I hear myself saying that a lot these days… “when I was a kid”.  It definitely has to do with getting older, but it also has to do with my constantly being shocked by the sexualized culture we live in.  When I was a kid (not too, too long ago), growing up in the late 80’s and 90’s, the performance given by Miley Cyrus during Sunday night’s MTV VMA’s would have been unheard of.  During the 80’s and 90’s, shows were watched during certain time slots and adult content aired much later.  There was no way to watch things on demand or clips on the internet the next day. With that being said, do I want to go back to a time pre-On Demand or You tube…certainly not.  But I definitely don’t like the idea of my children being able to access Miley Cyrus’s performance, the Real World, or a number of other television shows where the main content is sex.

And in some ways, I, as a parent, do have control over that.  For example, when Beverly Hills 90210 aired in 1990, I was 8 years old.  I can vividly remember being at the town pool and having my friend tell me all about 90210.  When I asked my mom if I could watch, she said no way, that the content was much too mature for me.  Was I mad…of course.  But did I listen to my mom…yes.  So of course, as a mother, I can limit what my children watch, but that doesn’t solve the problem entirely.  Even though I didn’t watch, my peers did, and since then the shows have gotten progressively more sexualized and accessible.

By the time I arrived at college in 2000, “Girls Gone Wild” was the big deal.  During my freshman year, guys were paying girls at parties to kiss.  By my senior year of college (2004), girls were voluntarily getting up on tables and making out at the bar.  I actually remember having a debate with my guys friends because they didn’t believe me when I said I had no interest in kissing my girl friends.  So, you can say that parents should control what their children watch or that television doesn’t have an impact on the way people behave, but I disagree.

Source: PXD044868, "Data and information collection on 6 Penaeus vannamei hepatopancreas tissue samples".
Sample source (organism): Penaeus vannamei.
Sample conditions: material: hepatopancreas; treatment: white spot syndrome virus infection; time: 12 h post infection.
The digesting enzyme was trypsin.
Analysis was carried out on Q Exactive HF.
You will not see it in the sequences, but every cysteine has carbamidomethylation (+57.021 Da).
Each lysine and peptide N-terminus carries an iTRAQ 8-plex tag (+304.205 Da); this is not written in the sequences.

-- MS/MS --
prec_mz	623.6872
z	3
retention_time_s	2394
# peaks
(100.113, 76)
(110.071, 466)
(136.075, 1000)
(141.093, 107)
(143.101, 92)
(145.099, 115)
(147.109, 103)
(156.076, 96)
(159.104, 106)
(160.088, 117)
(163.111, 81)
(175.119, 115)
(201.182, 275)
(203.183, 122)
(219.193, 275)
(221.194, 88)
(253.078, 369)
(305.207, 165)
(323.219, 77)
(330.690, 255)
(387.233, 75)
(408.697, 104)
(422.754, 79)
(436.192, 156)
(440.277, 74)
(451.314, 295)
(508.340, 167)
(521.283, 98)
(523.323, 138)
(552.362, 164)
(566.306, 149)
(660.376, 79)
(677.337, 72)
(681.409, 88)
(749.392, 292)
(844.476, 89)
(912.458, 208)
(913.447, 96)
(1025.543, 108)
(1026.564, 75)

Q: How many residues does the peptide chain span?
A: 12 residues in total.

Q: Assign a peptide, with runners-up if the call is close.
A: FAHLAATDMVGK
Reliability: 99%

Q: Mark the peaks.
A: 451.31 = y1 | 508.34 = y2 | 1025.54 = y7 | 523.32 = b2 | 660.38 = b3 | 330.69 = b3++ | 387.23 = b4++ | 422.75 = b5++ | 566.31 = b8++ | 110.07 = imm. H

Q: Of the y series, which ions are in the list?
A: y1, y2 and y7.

Since college, I have watched as highly sexualized young “stars”, one after the other (Lindsay, Britney, the Olson twins), are both publicly hailed as sex symbols and then scrutinized for their inappropriate behavior.  I have watched as Halloween costumes have become so sexualized that it is nearly impossible to buy a store made costume for a woman that isn’t a “sexy” version of a traditional costume.  I have watched as clothing stores for young girls sell highly sexualized outfits and the style of prom dress change from gown to cocktail dress.  This year I lamented about how hard it was to find a decent pair of shorts that covered my lady parts… and then we have the nerve to get outraged by Miley Cyrus and her overt depiction of the culture from which she grew up in.  Her performance didn’t make me angry…it made me sad.

People can talk about Miley Cyrus…they will, they are, and they should.  But the conversation should be larger than just this one performance or just Miley Cyrus.  We cannot continue to use these young women as scapegoats for our larger societal issue.  When are we all going to collectively wake up and realize that we live in a culture that sexualizes women and that it is incumbent on all of us to make this a safer, more respectful culture for all of us, especially our daughters.  I will do my best to raise my children to be respectful of themselves and others, but I am going to need a little help.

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